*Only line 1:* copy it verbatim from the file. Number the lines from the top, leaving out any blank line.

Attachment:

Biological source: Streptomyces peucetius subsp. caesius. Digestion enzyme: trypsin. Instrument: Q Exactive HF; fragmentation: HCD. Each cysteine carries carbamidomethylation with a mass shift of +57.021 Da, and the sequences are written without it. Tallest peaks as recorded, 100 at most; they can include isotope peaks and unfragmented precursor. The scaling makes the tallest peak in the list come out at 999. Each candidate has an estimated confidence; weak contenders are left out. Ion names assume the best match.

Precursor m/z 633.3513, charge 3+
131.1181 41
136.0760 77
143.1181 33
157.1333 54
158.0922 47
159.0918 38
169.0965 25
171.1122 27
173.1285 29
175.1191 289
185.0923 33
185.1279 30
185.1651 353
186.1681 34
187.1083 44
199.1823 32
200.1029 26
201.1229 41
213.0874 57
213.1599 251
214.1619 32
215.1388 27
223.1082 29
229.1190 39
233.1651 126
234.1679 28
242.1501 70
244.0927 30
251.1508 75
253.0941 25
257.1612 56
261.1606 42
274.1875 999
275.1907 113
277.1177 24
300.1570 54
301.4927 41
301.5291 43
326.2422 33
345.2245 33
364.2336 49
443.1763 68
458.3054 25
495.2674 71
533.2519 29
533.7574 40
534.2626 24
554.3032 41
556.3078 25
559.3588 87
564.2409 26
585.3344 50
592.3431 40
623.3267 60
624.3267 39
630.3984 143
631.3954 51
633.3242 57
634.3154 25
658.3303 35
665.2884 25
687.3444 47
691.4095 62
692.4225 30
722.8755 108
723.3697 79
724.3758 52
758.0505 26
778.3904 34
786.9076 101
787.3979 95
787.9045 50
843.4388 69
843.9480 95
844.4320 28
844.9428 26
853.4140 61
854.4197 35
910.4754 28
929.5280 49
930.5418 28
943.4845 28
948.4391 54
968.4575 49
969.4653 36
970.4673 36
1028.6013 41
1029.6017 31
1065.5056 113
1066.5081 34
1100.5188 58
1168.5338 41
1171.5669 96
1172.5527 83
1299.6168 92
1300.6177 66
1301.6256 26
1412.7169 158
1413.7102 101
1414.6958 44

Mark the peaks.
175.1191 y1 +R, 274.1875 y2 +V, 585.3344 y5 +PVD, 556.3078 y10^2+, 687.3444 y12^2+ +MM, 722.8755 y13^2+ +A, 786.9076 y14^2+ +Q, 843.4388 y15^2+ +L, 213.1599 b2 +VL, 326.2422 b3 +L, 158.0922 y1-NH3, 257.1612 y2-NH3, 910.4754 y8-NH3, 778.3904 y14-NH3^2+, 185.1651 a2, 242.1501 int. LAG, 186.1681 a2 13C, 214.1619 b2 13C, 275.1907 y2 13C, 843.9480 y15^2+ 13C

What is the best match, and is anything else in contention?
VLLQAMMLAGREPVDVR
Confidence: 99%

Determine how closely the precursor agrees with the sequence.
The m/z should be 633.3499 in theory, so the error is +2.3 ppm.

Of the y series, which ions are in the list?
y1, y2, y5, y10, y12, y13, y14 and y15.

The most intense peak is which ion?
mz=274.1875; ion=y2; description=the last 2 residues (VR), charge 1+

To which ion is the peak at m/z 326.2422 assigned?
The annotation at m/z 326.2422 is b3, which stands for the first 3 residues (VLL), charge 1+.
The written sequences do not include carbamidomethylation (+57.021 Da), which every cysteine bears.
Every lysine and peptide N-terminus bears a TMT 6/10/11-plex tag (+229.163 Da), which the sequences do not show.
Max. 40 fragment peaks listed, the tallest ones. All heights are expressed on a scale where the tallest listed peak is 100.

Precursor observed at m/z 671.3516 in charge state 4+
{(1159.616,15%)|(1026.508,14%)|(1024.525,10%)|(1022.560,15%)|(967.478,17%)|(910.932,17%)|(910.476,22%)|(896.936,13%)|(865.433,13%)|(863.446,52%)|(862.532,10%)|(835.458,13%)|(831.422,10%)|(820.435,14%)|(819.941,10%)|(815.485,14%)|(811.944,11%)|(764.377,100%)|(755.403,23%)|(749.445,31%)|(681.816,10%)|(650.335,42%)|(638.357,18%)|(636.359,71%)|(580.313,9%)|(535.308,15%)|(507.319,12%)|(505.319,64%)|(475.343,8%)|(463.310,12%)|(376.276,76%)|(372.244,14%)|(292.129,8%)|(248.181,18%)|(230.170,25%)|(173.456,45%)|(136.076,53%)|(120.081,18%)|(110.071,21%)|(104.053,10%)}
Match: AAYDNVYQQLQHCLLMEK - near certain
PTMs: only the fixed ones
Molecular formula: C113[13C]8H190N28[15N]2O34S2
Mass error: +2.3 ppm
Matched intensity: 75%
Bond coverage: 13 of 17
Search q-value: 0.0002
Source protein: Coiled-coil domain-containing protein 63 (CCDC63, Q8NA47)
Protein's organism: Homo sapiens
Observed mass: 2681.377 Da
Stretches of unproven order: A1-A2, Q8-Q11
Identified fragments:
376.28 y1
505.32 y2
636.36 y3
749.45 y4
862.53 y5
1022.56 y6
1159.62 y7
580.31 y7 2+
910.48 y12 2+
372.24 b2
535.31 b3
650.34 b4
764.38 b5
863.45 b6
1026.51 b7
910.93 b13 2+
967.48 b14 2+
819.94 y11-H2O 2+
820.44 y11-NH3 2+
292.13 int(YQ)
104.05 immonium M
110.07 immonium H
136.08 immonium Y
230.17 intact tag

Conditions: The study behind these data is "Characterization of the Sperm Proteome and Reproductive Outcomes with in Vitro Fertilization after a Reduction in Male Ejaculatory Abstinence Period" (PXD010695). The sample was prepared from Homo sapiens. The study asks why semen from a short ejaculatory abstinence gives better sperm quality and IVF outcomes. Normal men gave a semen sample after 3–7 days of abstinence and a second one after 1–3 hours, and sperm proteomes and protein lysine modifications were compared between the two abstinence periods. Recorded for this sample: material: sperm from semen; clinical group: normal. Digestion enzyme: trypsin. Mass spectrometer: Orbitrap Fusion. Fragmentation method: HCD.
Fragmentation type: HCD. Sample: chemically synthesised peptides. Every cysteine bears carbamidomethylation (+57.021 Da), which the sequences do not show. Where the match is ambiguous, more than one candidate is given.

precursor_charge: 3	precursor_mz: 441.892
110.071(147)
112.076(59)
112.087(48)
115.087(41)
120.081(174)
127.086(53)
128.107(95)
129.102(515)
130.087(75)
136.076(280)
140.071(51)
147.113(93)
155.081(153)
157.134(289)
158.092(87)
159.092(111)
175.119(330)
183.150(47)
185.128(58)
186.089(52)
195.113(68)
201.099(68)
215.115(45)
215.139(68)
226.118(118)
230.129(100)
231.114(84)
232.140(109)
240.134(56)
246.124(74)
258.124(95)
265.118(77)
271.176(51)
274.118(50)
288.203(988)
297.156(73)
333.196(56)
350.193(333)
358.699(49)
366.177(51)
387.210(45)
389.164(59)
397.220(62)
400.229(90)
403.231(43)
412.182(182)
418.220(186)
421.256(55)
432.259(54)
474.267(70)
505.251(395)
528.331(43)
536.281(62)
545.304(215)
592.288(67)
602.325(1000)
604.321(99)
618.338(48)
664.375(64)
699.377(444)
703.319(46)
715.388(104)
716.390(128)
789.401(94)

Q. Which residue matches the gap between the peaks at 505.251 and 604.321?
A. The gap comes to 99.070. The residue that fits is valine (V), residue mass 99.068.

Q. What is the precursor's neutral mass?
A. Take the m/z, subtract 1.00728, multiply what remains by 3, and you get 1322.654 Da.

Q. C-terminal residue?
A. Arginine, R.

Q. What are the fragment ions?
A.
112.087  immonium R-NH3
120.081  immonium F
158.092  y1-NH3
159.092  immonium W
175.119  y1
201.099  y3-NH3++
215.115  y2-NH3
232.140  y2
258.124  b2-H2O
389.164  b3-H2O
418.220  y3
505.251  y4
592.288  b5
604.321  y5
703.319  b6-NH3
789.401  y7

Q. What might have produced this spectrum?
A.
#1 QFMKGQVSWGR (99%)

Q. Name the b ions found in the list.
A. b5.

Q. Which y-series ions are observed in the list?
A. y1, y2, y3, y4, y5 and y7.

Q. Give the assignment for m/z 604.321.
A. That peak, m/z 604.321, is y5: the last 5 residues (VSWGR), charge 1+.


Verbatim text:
Biological source: Streptomyces peucetius subsp. caesius. Digestion enzyme: trypsin. Instrument: Q Exactive HF; fragmentation: HCD. Each cysteine carries carbamidomethylation with a mass shift of +57.021 Da, and the sequences are written without it. Tallest peaks as recorded, 100 at most; they can include isotope peaks and unfragmented precursor. The scaling makes the tallest peak in the list come out at 999. Each candidate has an estimated confidence; weak contenders are left out. Ion names assume the best match.